Bombardier Inc. (TSX:BBD.B) is the world’s only maker of trains and planes, and this is a source of pride for the company. But this may not be the case for long. Bombardier is planning an initial public offering (IPO) of a minority stake in its rail business, which will likely happen in Germany.

The IPO will help “crystallize the full value of Bombardier Transportation,” making it easier to sell the whole thing down the road. In fact I would expect Bombardier to sell the whole unit by no later than the end of next year. Below are three reasons why.

1. Bombardier needs the money

Of course, this is the biggest reason why Bombardier will sell its rail business. The company’s financial position has gone from bad to worse, mainly because of development costs with the CSeries. Total debt now stands at roughly US$9 billion, an extraordinarily large amount for a company of Bombardier’s size.

Making matters worse, the company has burned through more than US$1.5 billion in the first six months of this year, and has only US$3.1 billion in cash left. The rating agencies have taken notice. In early August Moody’s downgraded Bombardier’s debt to B2. Then a week later, both S&P and Fitch downgraded the company’s debt to B. All three rate the company’s debt below investment grade.

But a sale of the rail business could fetch US$5 billion, allowing the company to pay down most of its debt. Clearly such a step is needed.

2. There is no synergy between trains and planes

There’s a reason why Bombardier is the world’s only maker of planes and trains: there are practically no benefits that come from combining these two businesses. Bombardier’s two businesses don’t share the same technology, nor the same customers, nor the same employees (except senior management). They’re even located in different parts of the world.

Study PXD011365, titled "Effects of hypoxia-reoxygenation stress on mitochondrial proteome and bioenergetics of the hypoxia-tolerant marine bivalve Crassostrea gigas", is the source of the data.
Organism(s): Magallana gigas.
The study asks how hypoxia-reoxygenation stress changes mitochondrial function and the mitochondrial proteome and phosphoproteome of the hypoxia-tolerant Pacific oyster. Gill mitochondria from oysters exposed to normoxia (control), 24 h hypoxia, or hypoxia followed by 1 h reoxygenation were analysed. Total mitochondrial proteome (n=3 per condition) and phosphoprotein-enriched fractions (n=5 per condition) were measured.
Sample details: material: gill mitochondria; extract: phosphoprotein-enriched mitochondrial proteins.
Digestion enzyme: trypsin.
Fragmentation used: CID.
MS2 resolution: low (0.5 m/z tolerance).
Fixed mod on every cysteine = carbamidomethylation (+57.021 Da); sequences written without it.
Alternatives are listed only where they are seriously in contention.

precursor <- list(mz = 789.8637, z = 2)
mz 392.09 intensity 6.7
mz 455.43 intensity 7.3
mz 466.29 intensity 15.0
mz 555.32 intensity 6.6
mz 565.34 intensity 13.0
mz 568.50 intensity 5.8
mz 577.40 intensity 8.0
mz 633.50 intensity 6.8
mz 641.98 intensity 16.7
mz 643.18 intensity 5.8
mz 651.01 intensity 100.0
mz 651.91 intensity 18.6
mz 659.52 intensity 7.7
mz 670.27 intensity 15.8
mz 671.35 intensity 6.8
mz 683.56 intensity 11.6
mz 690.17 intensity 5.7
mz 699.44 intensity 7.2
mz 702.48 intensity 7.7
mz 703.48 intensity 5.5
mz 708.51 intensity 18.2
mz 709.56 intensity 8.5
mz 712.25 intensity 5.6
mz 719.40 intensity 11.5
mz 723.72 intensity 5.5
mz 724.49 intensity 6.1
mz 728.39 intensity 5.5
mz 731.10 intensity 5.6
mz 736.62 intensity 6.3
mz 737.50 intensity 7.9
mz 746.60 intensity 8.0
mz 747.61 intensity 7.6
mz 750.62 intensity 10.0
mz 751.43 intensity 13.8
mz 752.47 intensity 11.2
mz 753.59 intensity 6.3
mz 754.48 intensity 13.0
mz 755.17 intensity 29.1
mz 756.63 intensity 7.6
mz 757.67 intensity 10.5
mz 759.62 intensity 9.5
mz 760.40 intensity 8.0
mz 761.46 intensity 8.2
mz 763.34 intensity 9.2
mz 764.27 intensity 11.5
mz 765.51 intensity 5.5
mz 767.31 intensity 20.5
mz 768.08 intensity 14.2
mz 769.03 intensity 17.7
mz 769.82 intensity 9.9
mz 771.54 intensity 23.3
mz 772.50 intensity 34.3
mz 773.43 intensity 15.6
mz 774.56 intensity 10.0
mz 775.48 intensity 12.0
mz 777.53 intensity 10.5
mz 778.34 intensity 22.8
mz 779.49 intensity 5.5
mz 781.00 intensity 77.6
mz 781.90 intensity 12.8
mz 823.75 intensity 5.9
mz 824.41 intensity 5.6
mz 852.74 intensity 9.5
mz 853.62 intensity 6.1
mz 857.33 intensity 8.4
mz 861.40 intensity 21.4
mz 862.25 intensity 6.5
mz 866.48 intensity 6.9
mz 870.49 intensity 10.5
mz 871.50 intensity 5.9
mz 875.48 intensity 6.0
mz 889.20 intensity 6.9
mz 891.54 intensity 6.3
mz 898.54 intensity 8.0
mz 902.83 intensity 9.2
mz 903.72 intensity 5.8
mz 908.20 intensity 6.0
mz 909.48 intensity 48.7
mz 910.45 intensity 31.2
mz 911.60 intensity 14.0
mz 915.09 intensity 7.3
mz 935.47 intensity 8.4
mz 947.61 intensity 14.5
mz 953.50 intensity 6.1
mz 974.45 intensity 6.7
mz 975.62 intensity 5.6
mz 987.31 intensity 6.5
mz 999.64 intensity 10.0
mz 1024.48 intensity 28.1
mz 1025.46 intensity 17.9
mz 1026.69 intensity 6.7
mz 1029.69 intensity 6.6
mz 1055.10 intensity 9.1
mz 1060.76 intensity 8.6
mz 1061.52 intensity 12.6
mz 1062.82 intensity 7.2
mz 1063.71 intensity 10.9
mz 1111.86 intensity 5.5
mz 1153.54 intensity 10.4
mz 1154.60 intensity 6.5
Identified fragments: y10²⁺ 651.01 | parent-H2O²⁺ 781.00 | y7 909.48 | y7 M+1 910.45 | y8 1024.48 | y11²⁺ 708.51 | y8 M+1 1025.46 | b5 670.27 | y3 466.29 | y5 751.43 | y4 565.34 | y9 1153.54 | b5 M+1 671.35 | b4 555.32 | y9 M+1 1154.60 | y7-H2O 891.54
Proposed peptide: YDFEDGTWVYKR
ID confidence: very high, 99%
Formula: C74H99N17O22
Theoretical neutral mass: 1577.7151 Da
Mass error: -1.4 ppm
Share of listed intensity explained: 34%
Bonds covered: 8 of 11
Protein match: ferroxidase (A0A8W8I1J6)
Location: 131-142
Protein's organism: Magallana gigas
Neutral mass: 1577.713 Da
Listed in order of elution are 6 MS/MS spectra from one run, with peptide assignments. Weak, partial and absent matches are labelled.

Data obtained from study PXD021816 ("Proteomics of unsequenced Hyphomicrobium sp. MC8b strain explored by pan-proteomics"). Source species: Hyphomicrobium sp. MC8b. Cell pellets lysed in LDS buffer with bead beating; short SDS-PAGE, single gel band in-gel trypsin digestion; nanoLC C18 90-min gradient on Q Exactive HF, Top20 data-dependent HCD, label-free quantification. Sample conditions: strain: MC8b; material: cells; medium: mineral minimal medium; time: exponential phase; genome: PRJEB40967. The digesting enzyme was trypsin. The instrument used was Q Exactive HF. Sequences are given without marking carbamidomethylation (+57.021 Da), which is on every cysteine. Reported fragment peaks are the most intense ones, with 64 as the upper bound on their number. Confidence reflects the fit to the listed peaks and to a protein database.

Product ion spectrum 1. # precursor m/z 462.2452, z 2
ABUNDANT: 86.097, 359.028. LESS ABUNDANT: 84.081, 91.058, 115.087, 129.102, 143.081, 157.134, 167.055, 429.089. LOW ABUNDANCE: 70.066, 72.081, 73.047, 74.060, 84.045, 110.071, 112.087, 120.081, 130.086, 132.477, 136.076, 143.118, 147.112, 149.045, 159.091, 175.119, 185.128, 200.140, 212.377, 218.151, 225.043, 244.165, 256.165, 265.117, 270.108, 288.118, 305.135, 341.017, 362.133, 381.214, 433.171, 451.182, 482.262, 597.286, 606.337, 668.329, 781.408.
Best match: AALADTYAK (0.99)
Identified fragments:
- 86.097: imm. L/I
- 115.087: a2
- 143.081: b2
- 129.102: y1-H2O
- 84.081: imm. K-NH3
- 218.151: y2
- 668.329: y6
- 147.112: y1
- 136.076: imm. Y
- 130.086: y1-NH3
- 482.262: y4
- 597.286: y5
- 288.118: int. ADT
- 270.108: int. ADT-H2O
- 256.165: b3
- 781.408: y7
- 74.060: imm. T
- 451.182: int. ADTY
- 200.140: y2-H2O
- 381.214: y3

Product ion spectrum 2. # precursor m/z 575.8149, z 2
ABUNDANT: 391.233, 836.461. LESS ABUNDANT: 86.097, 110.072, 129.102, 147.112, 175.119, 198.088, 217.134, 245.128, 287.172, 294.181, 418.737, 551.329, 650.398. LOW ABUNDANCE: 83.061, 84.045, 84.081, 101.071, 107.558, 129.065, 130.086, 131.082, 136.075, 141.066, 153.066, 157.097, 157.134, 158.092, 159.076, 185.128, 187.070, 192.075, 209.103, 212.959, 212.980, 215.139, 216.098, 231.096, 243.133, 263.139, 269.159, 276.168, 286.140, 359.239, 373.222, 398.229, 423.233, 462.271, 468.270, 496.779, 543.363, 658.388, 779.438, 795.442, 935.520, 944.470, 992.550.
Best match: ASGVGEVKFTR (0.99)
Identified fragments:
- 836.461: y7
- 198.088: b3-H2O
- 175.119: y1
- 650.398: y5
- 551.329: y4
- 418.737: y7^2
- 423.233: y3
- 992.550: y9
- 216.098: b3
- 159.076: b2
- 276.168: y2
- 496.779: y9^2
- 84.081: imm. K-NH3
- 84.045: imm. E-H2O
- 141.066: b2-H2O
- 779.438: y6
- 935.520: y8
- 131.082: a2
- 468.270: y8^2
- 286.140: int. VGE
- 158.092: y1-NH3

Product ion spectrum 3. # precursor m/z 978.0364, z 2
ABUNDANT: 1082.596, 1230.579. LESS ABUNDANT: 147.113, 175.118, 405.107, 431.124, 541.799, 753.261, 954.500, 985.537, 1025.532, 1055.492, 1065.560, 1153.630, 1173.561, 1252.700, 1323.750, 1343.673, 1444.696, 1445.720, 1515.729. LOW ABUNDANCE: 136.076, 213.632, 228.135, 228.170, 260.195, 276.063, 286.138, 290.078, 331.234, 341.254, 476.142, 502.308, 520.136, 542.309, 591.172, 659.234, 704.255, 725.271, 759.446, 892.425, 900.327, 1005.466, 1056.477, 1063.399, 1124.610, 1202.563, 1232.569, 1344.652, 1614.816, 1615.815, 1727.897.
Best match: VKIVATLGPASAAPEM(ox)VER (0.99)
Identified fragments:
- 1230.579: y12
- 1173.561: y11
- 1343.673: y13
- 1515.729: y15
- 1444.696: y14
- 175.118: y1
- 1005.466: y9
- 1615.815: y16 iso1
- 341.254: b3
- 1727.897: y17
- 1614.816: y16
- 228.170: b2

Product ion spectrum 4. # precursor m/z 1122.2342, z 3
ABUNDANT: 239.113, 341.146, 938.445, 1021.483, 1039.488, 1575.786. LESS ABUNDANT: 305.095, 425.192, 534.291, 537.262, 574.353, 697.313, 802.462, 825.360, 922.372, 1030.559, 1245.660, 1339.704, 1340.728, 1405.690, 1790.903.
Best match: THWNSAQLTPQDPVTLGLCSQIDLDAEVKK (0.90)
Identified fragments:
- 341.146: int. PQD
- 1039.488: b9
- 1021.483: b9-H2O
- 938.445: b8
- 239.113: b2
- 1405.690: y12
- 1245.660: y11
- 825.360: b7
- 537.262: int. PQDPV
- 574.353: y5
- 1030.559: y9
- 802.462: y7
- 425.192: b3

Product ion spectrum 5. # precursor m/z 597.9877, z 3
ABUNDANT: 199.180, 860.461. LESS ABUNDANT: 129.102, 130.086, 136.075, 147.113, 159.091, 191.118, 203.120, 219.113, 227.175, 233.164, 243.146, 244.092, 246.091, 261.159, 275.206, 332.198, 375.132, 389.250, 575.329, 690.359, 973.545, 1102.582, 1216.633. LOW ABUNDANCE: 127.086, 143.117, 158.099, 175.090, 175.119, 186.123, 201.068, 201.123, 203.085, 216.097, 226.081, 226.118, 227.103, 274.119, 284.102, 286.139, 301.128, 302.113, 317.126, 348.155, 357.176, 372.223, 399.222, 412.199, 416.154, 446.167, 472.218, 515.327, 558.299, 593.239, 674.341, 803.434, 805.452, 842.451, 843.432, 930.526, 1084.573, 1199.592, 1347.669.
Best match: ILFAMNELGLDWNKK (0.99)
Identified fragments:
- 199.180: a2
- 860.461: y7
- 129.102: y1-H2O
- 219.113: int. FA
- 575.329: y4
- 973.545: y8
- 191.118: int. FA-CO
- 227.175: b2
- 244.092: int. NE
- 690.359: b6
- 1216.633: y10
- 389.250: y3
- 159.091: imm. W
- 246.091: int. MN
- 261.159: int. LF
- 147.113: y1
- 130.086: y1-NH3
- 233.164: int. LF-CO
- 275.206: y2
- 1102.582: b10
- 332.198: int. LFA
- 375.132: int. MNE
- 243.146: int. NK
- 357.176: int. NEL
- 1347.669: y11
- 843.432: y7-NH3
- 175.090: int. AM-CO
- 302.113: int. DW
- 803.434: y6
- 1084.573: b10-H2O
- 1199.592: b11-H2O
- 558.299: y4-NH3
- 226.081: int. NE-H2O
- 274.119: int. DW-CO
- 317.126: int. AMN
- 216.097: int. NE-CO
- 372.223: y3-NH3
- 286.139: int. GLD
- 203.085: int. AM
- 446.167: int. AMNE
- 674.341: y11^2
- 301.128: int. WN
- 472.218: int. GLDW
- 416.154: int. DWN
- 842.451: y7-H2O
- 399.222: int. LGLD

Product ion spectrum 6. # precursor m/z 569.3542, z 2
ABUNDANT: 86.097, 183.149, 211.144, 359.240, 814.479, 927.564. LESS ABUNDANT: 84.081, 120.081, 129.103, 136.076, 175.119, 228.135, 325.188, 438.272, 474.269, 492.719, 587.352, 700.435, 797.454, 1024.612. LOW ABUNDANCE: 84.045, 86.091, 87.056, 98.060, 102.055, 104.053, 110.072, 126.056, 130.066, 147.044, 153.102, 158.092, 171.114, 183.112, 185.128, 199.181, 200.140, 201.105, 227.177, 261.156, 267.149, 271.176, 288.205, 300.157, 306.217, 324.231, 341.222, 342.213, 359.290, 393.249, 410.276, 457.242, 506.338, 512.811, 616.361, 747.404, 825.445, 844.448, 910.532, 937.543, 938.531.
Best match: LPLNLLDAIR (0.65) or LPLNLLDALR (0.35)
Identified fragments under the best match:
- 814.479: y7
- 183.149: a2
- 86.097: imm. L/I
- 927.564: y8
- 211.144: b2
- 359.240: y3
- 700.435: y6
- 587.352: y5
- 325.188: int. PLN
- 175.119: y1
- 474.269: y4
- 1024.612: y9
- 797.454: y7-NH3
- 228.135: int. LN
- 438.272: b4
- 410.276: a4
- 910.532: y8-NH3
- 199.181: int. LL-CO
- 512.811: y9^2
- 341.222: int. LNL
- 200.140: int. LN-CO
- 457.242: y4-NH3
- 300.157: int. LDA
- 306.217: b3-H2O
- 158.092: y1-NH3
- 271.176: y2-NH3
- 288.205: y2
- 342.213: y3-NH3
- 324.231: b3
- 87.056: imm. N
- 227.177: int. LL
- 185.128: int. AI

The company may respond that its rail business helps diversify revenue, something that’s badly needed in the volatile aerospace industry. But that’s a flimsy argument at best; investors can easily diversify their portfolios by buying a basket of stocks themselves.

3. Bombardier Transportation has been mismanaged

The rail business has underperformed for years. One can even go back to 2004, when Bombardier announced 6,600 layoffs in its rail business, along with US$777 million in restructuring charges. Furthermore, low margins at Bombardier Transportation have disappointed investors for many years.

There’s a good possibility that this business can improve if it has a dedicated management team, one that doesn’t have to worry about an aerospace division as well. That could mean Bombardier will get a good price once it divests BT.

In any case, this marriage simply hasn’t worked out, and it’s time for a split. New CEO Alain Bellemare has only been on the job for six months, so you shouldn’t expect this immediately. But he almost certainly knows what needs to be done. It’s only a matter of time before this happens.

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Fool contributor Benjamin Sinclair has no position in any stocks mentioned.